It is quite possible you have heard the word #golliwog, or #golly, but never gave to much thought to it. Well, here are the facts about Golliwog and how it came to be. Golliwog started out as a #black character in children’s books in the late 19th century. It later evolved to a rag type doll that was extremely popular in Australia and Europe until the 1970s. As seen in the photo the doll has black skin, rimmed white eyes, red clown lips and frizzy afro-styled hair.
The doll was first introduced in 1873 by #Florence Kate Upton. Upton was the daughter of English parents who had emigrated to the United States. After the death of her father, she moved back to England with her sisters. In order for the fourteen year old to afford tuition to art school, she illustrated a children’s book entitled The Adventures of Two Dutch Dolls and a Golliwogg. The 1895 book included a character named the Golliwogg, who was first described as “a horrid sight, the blackest gnome”, but who quickly turned out to be a friendly character, and is later attributed with a “kind face.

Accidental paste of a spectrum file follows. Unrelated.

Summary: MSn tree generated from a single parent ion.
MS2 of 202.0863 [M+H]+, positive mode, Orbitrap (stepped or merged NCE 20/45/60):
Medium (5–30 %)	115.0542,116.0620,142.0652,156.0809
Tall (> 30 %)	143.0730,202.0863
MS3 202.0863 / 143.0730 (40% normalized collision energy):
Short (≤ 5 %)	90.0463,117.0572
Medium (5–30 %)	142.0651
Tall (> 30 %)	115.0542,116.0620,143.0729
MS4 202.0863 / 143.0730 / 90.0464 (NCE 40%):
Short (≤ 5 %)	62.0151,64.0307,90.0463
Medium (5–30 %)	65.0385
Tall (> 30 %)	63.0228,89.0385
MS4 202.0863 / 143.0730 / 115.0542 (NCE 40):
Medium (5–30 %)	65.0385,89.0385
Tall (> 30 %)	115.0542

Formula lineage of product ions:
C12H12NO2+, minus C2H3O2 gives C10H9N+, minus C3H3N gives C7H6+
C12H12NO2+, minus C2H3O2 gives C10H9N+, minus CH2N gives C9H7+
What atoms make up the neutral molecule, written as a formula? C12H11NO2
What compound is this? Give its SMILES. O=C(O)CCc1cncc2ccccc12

The book was a success and so were so many other books that also came after. After the publication of Upton’s book the term golliwog was used to reference the toy and used as a slang word for black people. The golliwog contributed enormously to the spread of blackface in Europe. Later dolls, literature, china toys, and other items were included in the blackface trend. Of course, many people argue that the dolls are racist. But, that didn’t stop a British jam manufacturer, James Robertson & Sons in using the golliwog called Golly as its mascot in 1910. To this day the golliwogs can still be found in Australia by the toy manufacturer Elka.